A U.S. federal judge rules Apple Inc conspired with five major publishers to raise e-book prices.
CUPERTINO, CALIFORNIA, UNITED STATES (REUTERS) - In a sweeping rejection of Apple Inc's strategy for selling electronic bookson the Internet, a federal judge ruled on Wednesday (July 10) that the company conspired with five major publishers to raise e-book prices.
U.S. District Judge Denise Cote in Manhattan found "compelling evidence" that Apple violated federal antitrust law by playing a "central role" in a conspiracy with the publishers to eliminate retail price competition and raise e-book prices.
Wednesday's decision could expose Apple to substantial damages. It is a victory for the U.S. Department of Justice and the 33 U.S. states and territories that brought the civil antitrust case. The five publishers previously settled.
Apple was accused of conspiring to undercut Amazon.com Inc's e-book dominance, causing some e-book prices to rise to $12.99 or $14.99 from the $9.99 that the online retailer charged. Amazon once had a 90 percent market share.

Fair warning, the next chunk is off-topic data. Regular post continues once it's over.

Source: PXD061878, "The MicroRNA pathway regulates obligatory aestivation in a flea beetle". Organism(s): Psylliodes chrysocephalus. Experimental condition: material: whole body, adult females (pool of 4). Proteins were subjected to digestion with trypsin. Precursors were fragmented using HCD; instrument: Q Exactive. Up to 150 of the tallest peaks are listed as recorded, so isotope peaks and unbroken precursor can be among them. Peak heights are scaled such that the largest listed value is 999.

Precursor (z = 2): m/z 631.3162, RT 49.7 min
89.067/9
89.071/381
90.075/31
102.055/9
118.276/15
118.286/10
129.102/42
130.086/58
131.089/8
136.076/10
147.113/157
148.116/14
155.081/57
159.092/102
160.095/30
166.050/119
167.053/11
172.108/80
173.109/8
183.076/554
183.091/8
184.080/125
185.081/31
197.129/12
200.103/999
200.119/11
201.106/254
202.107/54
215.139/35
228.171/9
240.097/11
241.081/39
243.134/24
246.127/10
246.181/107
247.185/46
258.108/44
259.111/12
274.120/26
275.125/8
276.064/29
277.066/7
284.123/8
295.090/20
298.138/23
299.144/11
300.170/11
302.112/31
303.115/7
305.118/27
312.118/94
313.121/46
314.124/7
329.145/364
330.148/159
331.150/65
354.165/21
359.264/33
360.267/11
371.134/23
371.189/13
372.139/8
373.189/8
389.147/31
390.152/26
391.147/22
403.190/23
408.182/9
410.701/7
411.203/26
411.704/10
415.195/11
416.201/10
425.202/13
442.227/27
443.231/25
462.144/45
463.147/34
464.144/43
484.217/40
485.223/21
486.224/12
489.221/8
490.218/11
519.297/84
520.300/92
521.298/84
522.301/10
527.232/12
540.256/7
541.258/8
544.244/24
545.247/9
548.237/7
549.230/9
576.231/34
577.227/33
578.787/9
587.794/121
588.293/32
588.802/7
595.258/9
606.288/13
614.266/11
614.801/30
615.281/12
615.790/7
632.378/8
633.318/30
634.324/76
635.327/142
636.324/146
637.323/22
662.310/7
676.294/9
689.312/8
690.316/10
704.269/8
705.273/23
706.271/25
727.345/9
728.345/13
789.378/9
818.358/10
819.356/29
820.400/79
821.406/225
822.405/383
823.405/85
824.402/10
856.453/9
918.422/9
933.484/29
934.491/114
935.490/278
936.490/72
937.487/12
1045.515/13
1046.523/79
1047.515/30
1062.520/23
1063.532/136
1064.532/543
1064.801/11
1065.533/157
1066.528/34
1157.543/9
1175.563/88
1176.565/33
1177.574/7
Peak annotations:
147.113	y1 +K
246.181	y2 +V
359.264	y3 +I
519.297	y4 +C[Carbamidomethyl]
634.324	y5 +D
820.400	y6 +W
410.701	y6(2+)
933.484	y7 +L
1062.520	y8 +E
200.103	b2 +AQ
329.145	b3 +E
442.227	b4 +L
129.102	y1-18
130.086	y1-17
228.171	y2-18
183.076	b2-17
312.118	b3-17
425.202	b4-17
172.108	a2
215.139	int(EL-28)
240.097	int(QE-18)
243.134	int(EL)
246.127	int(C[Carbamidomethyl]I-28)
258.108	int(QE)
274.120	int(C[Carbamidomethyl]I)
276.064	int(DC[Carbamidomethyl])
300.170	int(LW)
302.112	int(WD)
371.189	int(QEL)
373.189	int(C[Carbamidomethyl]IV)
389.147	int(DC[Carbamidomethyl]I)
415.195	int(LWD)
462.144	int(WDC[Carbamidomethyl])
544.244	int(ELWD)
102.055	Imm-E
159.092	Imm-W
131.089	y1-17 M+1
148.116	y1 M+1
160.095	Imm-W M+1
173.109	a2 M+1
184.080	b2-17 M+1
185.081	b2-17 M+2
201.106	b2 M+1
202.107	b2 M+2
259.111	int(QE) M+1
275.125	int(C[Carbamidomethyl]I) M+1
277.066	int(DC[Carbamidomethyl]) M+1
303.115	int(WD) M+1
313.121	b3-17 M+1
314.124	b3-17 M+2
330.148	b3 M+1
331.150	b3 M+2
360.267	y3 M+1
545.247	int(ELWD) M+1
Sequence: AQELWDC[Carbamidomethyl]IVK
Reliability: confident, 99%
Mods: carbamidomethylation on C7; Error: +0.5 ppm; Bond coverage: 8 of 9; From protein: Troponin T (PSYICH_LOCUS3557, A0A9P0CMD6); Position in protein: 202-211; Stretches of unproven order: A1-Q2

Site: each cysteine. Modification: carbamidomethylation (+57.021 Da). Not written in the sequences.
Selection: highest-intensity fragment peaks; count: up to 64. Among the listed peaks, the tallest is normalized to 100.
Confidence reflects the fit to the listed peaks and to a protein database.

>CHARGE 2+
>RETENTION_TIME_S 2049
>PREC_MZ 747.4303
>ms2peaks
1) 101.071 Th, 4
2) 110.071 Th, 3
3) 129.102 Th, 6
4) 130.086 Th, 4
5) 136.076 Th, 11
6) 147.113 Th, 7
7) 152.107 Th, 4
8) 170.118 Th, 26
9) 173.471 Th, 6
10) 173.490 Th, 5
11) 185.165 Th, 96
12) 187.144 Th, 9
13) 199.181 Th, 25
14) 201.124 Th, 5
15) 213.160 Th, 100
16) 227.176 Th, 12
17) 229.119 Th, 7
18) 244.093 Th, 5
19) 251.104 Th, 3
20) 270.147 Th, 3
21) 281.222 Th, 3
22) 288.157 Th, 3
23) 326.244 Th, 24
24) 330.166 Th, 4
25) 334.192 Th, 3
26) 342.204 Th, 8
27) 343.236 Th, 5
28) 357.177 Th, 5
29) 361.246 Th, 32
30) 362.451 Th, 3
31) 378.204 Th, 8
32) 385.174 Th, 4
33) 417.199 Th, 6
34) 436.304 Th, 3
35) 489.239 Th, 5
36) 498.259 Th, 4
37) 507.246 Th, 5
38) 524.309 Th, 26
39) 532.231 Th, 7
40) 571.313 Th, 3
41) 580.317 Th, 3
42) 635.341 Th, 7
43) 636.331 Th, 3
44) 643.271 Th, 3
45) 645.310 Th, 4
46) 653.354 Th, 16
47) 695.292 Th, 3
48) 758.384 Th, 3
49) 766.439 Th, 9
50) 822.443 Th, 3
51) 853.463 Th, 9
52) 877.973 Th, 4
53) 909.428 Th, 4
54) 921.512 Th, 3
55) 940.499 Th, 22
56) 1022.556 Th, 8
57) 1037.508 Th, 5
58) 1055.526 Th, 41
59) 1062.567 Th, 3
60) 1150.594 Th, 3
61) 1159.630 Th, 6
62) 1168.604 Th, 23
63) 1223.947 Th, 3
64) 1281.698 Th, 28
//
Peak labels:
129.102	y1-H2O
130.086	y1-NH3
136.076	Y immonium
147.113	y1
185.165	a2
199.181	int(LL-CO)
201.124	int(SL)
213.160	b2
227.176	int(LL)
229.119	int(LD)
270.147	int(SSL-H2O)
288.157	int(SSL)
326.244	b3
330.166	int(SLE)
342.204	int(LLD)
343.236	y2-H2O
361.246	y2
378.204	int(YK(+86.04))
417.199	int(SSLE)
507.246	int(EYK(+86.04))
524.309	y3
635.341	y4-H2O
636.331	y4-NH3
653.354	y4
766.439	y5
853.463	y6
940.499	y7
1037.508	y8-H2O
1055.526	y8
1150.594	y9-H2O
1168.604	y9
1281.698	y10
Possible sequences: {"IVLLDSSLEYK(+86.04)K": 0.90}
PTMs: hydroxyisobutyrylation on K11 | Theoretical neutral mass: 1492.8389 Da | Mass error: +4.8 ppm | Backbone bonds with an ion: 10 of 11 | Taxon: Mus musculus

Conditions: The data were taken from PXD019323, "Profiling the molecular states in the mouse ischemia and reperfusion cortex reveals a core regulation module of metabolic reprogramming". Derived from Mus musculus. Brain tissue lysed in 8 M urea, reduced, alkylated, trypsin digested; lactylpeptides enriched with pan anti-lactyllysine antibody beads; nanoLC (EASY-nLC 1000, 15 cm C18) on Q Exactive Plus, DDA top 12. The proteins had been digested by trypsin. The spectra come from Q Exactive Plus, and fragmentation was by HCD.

"Apple chose to join forces with the publisher defendants to raise e-book prices and equipped them with the means to do so," Cote said in a 159-page decision. "Without Apple's orchestration of this conspiracy, it would not have succeeded as it did."
The decision was not a total surprise as Cote had indicated before the 2-1/2 week non-jury trial began on June 3 that Apple's defences might fail.
Cote set an August 9 hearing to discuss remedies, and plans to hold a trial on damages. She also ordered both sides "to pursue settlement discussions" under the supervision of her colleague, U.S. District Judge Kimba Wood.
Amazon now controls about 65 percent of the e-book market, while Barnes & Noble Inc has about 20 percent and Apple a single-digit percentage, according to Albert Greco, a book industry expert at Fordham University's business school.
In a statement, Apple said it would appeal Cote's decision.